Since the 1990s, Latin America has witnessed indigenous mobilization which contest the public policies implemented by their governments. They contend that public policy is not about following a linear development model of material accumulation, but about buen vivir or Good Living, about providing the conditions for people to live in harmony with each other and Nature. Buen vivir social movements aim at replacing the dominant cosmovision of humans above nature by another cosmovision of humans as part of nature. The paper discusses these buen vivir social movements in the context of wellbeing discourses and Sen’s capability-based account of justice. It argues that buen vivir social movements testify that questions of justice cannot be separated from questions about the good life, and that the quality of relations people have with each other and with the environment, and the institutions which support these, is as important as capability outcomes for remedying unjust situations.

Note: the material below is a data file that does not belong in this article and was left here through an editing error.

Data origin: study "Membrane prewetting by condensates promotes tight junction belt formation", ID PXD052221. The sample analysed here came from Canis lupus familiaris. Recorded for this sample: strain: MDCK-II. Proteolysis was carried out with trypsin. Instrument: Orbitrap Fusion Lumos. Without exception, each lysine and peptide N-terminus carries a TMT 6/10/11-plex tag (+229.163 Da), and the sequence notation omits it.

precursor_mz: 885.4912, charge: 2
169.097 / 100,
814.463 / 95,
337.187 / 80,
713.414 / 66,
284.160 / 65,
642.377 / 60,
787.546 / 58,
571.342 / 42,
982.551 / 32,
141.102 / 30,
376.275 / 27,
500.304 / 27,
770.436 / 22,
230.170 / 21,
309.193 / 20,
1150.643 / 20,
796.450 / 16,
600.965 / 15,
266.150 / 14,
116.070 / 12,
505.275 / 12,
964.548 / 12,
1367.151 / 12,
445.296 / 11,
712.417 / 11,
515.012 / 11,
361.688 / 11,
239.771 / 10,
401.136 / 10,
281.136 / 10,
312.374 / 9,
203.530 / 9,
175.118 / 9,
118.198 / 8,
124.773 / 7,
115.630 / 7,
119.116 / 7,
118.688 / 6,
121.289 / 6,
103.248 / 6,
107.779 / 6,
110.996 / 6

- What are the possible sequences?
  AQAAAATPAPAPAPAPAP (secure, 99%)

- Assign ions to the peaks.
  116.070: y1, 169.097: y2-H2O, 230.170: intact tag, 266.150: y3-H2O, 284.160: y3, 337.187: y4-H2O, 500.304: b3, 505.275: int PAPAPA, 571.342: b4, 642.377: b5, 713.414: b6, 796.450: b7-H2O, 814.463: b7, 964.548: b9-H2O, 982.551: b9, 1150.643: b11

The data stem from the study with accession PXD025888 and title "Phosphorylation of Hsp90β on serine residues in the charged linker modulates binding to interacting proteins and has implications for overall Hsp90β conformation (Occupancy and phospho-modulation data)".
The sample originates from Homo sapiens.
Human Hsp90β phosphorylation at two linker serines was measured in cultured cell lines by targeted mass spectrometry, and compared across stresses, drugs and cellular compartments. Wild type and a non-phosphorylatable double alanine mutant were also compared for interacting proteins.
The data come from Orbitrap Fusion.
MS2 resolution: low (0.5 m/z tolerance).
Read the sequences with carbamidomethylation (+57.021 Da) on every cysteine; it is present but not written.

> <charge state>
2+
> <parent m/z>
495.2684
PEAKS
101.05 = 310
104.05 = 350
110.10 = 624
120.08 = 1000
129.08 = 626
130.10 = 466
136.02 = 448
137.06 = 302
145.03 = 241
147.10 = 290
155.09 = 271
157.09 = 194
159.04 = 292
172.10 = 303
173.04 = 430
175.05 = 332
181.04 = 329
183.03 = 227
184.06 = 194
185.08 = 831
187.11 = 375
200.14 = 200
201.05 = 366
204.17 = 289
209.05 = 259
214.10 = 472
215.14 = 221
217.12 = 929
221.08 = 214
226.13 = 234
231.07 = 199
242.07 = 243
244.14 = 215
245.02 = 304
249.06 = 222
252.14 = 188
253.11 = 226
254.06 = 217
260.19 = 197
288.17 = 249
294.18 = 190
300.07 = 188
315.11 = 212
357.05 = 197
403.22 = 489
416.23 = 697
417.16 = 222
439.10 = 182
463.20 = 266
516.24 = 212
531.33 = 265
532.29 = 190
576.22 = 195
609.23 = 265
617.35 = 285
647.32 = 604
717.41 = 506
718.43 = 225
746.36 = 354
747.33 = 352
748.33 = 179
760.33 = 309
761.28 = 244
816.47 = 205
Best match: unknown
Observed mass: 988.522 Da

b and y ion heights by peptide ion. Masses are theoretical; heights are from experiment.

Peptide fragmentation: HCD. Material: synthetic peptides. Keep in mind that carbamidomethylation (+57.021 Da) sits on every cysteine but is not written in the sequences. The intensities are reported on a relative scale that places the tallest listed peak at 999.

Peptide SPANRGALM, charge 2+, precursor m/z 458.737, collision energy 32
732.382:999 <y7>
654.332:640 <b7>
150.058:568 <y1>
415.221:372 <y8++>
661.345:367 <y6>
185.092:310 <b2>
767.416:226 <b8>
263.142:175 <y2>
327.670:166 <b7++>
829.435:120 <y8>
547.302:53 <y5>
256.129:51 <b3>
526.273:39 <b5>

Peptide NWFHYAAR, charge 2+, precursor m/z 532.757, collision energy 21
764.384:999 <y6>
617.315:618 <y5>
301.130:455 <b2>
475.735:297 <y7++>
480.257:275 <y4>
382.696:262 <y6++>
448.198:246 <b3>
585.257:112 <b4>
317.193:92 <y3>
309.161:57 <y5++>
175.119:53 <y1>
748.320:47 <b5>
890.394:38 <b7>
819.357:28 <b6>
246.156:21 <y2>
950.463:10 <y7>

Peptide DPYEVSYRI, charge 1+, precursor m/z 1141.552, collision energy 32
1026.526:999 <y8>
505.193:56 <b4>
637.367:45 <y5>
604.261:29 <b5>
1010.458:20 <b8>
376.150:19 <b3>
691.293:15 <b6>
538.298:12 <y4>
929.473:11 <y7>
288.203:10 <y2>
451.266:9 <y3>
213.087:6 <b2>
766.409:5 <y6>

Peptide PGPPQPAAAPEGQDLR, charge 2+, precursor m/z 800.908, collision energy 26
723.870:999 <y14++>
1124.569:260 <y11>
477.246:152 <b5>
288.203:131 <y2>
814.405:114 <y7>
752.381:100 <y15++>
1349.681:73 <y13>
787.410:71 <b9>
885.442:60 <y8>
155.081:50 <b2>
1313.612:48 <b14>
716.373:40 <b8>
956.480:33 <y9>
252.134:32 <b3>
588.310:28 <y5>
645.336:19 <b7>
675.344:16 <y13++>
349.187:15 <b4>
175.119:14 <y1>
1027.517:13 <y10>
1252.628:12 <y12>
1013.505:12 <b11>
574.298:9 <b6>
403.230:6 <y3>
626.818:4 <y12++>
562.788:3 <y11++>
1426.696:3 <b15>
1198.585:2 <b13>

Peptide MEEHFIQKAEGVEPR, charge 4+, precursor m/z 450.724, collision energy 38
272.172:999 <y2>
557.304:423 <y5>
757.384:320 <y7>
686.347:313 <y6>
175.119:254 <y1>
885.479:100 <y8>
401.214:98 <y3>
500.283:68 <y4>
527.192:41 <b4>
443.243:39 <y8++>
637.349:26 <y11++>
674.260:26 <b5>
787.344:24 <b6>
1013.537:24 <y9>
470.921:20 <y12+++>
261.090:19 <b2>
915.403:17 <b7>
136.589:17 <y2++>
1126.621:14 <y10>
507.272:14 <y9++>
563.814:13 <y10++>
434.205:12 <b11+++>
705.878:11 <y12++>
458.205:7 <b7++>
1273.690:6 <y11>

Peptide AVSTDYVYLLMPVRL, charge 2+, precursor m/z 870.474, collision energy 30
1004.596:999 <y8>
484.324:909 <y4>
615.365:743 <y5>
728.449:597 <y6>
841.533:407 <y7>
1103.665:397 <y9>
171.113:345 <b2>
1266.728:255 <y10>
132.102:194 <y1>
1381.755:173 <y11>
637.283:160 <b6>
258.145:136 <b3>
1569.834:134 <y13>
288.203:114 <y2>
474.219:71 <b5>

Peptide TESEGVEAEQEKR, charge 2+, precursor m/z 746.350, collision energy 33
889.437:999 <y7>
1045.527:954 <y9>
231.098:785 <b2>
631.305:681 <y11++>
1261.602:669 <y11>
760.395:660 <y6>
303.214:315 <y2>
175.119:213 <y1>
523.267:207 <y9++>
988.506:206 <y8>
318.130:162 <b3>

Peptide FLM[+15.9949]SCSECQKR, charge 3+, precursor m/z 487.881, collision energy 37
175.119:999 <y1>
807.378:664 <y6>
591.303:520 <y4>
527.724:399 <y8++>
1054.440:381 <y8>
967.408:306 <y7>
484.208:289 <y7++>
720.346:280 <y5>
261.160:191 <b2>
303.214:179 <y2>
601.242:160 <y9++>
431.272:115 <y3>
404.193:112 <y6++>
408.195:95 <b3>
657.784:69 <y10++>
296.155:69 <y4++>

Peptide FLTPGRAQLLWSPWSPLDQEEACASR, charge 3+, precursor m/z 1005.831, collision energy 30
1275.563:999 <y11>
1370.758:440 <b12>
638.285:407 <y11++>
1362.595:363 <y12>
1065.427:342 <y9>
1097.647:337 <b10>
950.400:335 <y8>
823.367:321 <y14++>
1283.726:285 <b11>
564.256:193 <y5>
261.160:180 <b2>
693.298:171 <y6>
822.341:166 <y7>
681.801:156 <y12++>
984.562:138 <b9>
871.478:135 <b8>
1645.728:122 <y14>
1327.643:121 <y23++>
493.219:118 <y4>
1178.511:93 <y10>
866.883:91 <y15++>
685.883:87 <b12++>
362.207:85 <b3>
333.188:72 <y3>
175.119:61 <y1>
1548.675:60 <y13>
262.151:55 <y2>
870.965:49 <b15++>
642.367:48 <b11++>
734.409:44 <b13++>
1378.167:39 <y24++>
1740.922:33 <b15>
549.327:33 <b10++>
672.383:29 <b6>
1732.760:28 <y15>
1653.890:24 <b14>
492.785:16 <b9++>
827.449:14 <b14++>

|Name||Bath Papers in International Development and Well-Being|